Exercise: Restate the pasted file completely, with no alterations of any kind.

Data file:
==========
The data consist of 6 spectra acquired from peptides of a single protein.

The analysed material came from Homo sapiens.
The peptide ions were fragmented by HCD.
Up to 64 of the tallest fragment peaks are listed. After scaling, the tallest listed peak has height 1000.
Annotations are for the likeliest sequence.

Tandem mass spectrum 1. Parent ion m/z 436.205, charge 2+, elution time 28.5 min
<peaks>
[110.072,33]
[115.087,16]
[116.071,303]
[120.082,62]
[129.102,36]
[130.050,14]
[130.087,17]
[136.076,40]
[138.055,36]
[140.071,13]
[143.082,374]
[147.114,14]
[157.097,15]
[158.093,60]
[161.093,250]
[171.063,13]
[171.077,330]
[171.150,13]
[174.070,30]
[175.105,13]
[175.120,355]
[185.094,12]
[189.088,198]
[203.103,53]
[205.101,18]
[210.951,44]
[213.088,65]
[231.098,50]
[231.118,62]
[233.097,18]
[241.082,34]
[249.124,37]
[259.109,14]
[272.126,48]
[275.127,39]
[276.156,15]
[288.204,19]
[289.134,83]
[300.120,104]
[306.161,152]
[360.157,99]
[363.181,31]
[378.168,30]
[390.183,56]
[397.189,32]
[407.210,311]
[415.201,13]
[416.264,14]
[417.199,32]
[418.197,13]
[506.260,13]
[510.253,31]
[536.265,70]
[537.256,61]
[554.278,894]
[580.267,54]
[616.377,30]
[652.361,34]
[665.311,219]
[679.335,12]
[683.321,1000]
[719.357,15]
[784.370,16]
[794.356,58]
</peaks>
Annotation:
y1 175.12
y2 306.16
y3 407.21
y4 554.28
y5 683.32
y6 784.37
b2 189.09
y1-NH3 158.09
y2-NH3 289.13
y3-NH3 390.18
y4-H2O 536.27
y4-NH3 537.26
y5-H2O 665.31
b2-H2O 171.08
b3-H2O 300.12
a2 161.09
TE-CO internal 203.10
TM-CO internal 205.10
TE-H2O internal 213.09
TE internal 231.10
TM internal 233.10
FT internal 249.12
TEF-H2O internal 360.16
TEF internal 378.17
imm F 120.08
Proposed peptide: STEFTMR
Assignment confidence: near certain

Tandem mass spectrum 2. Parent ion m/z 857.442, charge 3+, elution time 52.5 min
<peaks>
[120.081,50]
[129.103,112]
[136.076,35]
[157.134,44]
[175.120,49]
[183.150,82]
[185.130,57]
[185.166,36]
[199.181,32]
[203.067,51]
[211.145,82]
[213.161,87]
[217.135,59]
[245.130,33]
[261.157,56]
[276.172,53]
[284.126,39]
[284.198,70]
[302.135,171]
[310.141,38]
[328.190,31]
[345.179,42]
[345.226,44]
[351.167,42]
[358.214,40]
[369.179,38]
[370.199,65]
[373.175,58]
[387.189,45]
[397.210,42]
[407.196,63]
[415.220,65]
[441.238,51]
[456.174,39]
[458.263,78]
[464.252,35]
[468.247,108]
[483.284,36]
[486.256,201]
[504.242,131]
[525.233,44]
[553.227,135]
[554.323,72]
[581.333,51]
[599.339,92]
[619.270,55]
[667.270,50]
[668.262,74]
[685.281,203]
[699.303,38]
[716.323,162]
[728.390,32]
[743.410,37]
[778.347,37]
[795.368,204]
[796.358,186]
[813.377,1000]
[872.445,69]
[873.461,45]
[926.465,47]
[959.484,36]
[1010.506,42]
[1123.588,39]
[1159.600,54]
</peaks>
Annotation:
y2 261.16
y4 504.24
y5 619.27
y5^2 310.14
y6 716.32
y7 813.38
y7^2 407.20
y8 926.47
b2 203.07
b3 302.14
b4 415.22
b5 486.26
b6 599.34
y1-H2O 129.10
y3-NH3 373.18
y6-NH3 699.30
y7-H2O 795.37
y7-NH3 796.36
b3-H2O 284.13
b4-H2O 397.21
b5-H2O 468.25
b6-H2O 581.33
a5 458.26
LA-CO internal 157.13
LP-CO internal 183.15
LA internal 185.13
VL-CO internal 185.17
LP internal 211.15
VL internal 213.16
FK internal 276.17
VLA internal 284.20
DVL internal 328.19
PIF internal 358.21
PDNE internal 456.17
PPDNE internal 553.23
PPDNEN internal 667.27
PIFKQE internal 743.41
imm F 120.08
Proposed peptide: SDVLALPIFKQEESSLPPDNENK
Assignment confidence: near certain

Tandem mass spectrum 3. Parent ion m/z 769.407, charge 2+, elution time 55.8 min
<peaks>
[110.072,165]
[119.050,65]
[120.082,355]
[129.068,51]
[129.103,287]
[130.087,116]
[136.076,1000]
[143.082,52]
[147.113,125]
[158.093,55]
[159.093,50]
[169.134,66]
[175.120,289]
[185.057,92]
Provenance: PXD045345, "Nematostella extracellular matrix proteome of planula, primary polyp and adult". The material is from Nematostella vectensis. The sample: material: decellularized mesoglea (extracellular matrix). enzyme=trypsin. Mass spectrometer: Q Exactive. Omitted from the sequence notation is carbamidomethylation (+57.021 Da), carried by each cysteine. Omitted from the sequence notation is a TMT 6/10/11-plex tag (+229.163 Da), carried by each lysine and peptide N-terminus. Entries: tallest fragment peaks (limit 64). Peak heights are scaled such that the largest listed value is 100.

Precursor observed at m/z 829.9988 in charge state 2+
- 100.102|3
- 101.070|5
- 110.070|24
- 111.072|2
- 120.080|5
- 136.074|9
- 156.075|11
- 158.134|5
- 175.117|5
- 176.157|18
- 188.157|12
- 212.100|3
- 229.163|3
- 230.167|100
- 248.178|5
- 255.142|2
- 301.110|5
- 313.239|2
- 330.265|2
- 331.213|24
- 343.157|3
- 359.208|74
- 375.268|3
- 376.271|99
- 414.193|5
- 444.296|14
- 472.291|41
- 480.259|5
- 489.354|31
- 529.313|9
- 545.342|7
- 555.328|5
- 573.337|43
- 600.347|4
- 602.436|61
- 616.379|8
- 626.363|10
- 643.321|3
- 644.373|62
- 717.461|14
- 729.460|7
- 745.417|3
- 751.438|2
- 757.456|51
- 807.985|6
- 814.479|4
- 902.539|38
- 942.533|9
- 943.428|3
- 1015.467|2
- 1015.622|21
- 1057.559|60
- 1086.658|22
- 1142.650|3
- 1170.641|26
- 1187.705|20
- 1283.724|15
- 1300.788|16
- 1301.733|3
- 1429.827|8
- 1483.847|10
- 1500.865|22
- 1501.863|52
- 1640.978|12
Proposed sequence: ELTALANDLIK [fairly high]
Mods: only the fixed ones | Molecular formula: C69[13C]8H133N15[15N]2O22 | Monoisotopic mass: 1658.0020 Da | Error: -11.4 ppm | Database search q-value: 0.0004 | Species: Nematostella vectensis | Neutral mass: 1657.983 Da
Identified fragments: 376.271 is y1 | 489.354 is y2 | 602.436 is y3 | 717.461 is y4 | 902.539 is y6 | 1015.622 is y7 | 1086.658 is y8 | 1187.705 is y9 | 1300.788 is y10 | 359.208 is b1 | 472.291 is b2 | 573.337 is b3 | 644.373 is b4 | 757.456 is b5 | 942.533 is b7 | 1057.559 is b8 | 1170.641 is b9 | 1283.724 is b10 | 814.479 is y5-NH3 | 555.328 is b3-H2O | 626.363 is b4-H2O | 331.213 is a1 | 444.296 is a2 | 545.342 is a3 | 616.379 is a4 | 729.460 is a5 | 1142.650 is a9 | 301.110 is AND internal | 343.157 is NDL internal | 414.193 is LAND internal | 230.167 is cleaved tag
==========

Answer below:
The data consist of 6 spectra acquired from peptides of a single protein.

The analysed material came from Homo sapiens.
The peptide ions were fragmented by HCD.
Up to 64 of the tallest fragment peaks are listed. After scaling, the tallest listed peak has height 1000.
Annotations are for the likeliest sequence.

Tandem mass spectrum 1. Parent ion m/z 436.205, charge 2+, elution time 28.5 min
<peaks>
[110.072,33]
[115.087,16]
[116.071,303]
[120.082,62]
[129.102,36]
[130.050,14]
[130.087,17]
[136.076,40]
[138.055,36]
[140.071,13]
[143.082,374]
[147.114,14]
[157.097,15]
[158.093,60]
[161.093,250]
[171.063,13]
[171.077,330]
[171.150,13]
[174.070,30]
[175.105,13]
[175.120,355]
[185.094,12]
[189.088,198]
[203.103,53]
[205.101,18]
[210.951,44]
[213.088,65]
[231.098,50]
[231.118,62]
[233.097,18]
[241.082,34]
[249.124,37]
[259.109,14]
[272.126,48]
[275.127,39]
[276.156,15]
[288.204,19]
[289.134,83]
[300.120,104]
[306.161,152]
[360.157,99]
[363.181,31]
[378.168,30]
[390.183,56]
[397.189,32]
[407.210,311]
[415.201,13]
[416.264,14]
[417.199,32]
[418.197,13]
[506.260,13]
[510.253,31]
[536.265,70]
[537.256,61]
[554.278,894]
[580.267,54]
[616.377,30]
[652.361,34]
[665.311,219]
[679.335,12]
[683.321,1000]
[719.357,15]
[784.370,16]
[794.356,58]
</peaks>
Annotation:
y1 175.12
y2 306.16
y3 407.21
y4 554.28
y5 683.32
y6 784.37
b2 189.09
y1-NH3 158.09
y2-NH3 289.13
y3-NH3 390.18
y4-H2O 536.27
y4-NH3 537.26
y5-H2O 665.31
b2-H2O 171.08
b3-H2O 300.12
a2 161.09
TE-CO internal 203.10
TM-CO internal 205.10
TE-H2O internal 213.09
TE internal 231.10
TM internal 233.10
FT internal 249.12
TEF-H2O internal 360.16
TEF internal 378.17
imm F 120.08
Proposed peptide: STEFTMR
Assignment confidence: near certain

Tandem mass spectrum 2. Parent ion m/z 857.442, charge 3+, elution time 52.5 min
<peaks>
[120.081,50]
[129.103,112]
[136.076,35]
[157.134,44]
[175.120,49]
[183.150,82]
[185.130,57]
[185.166,36]
[199.181,32]
[203.067,51]
[211.145,82]
[213.161,87]
[217.135,59]
[245.130,33]
[261.157,56]
[276.172,53]
[284.126,39]
[284.198,70]
[302.135,171]
[310.141,38]
[328.190,31]
[345.179,42]
[345.226,44]
[351.167,42]
[358.214,40]
[369.179,38]
[370.199,65]
[373.175,58]
[387.189,45]
[397.210,42]
[407.196,63]
[415.220,65]
[441.238,51]
[456.174,39]
[458.263,78]
[464.252,35]
[468.247,108]
[483.284,36]
[486.256,201]
[504.242,131]
[525.233,44]
[553.227,135]
[554.323,72]
[581.333,51]
[599.339,92]
[619.270,55]
[667.270,50]
[668.262,74]
[685.281,203]
[699.303,38]
[716.323,162]
[728.390,32]
[743.410,37]
[778.347,37]
[795.368,204]
[796.358,186]
[813.377,1000]
[872.445,69]
[873.461,45]
[926.465,47]
[959.484,36]
[1010.506,42]
[1123.588,39]
[1159.600,54]
</peaks>
Annotation:
y2 261.16
y4 504.24
y5 619.27
y5^2 310.14
y6 716.32
y7 813.38
y7^2 407.20
y8 926.47
b2 203.07
b3 302.14
b4 415.22
b5 486.26
b6 599.34
y1-H2O 129.10
y3-NH3 373.18
y6-NH3 699.30
y7-H2O 795.37
y7-NH3 796.36
b3-H2O 284.13
b4-H2O 397.21
b5-H2O 468.25
b6-H2O 581.33
a5 458.26
LA-CO internal 157.13
LP-CO internal 183.15
LA internal 185.13
VL-CO internal 185.17
LP internal 211.15
VL internal 213.16
FK internal 276.17
VLA internal 284.20
DVL internal 328.19
PIF internal 358.21
PDNE internal 456.17
PPDNE internal 553.23
PPDNEN internal 667.27
PIFKQE internal 743.41
imm F 120.08
Proposed peptide: SDVLALPIFKQEESSLPPDNENK
Assignment confidence: near certain

Tandem mass spectrum 3. Parent ion m/z 769.407, charge 2+, elution time 55.8 min
<peaks>
[110.072,165]
[119.050,65]
[120.082,355]
[129.068,51]
[129.103,287]
[130.087,116]
[136.076,1000]
[143.082,52]
[147.113,125]
[158.093,55]
[159.093,50]
[169.134,66]
[175.120,289]
[185.057,92]
Provenance: PXD045345, "Nematostella extracellular matrix proteome of planula, primary polyp and adult". The material is from Nematostella vectensis. The sample: material: decellularized mesoglea (extracellular matrix). enzyme=trypsin. Mass spectrometer: Q Exactive. Omitted from the sequence notation is carbamidomethylation (+57.021 Da), carried by each cysteine. Omitted from the sequence notation is a TMT 6/10/11-plex tag (+229.163 Da), carried by each lysine and peptide N-terminus. Entries: tallest fragment peaks (limit 64). Peak heights are scaled such that the largest listed value is 100.

Precursor observed at m/z 829.9988 in charge state 2+
- 100.102|3
- 101.070|5
- 110.070|24
- 111.072|2
- 120.080|5
- 136.074|9
- 156.075|11
- 158.134|5
- 175.117|5
- 176.157|18
- 188.157|12
- 212.100|3
- 229.163|3
- 230.167|100
- 248.178|5
- 255.142|2
- 301.110|5
- 313.239|2
- 330.265|2
- 331.213|24
- 343.157|3
- 359.208|74
- 375.268|3
- 376.271|99
- 414.193|5
- 444.296|14
- 472.291|41
- 480.259|5
- 489.354|31
- 529.313|9
- 545.342|7
- 555.328|5
- 573.337|43
- 600.347|4
- 602.436|61
- 616.379|8
- 626.363|10
- 643.321|3
- 644.373|62
- 717.461|14
- 729.460|7
- 745.417|3
- 751.438|2
- 757.456|51
- 807.985|6
- 814.479|4
- 902.539|38
- 942.533|9
- 943.428|3
- 1015.467|2
- 1015.622|21
- 1057.559|60
- 1086.658|22
- 1142.650|3
- 1170.641|26
- 1187.705|20
- 1283.724|15
- 1300.788|16
- 1301.733|3
- 1429.827|8
- 1483.847|10
- 1500.865|22
- 1501.863|52
- 1640.978|12
Proposed sequence: ELTALANDLIK [fairly high]
Mods: only the fixed ones | Molecular formula: C69[13C]8H133N15[15N]2O22 | Monoisotopic mass: 1658.0020 Da | Error: -11.4 ppm | Database search q-value: 0.0004 | Species: Nematostella vectensis | Neutral mass: 1657.983 Da
Identified fragments: 376.271 is y1 | 489.354 is y2 | 602.436 is y3 | 717.461 is y4 | 902.539 is y6 | 1015.622 is y7 | 1086.658 is y8 | 1187.705 is y9 | 1300.788 is y10 | 359.208 is b1 | 472.291 is b2 | 573.337 is b3 | 644.373 is b4 | 757.456 is b5 | 942.533 is b7 | 1057.559 is b8 | 1170.641 is b9 | 1283.724 is b10 | 814.479 is y5-NH3 | 555.328 is b3-H2O | 626.363 is b4-H2O | 331.213 is a1 | 444.296 is a2 | 545.342 is a3 | 616.379 is a4 | 729.460 is a5 | 1142.650 is a9 | 301.110 is AND internal | 343.157 is NDL internal | 414.193 is LAND internal | 230.167 is cleaved tag